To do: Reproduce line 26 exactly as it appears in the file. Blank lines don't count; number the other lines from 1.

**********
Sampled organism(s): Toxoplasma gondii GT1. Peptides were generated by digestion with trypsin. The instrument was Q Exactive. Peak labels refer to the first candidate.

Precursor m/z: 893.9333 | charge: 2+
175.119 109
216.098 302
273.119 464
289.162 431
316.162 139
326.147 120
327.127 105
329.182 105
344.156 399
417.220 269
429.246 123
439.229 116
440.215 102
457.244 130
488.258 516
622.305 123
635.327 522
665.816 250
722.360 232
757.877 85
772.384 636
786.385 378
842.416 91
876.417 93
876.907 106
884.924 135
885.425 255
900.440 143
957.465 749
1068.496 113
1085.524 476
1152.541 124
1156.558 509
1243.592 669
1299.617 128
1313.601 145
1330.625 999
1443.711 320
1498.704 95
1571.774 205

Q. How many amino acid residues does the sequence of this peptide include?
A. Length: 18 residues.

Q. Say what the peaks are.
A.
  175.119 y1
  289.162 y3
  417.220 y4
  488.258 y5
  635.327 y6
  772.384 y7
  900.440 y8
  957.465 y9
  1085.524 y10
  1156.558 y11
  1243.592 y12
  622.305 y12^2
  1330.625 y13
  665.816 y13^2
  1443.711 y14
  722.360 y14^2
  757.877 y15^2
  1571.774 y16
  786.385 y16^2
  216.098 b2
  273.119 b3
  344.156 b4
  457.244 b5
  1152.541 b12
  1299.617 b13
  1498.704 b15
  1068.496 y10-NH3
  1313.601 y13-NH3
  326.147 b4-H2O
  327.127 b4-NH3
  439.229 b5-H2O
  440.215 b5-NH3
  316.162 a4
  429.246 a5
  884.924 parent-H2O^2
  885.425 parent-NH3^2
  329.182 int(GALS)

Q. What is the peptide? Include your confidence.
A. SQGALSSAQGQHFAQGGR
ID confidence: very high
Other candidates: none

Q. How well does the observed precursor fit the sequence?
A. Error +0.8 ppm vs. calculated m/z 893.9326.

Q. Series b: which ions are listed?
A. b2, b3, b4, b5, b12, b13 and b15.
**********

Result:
876.417 93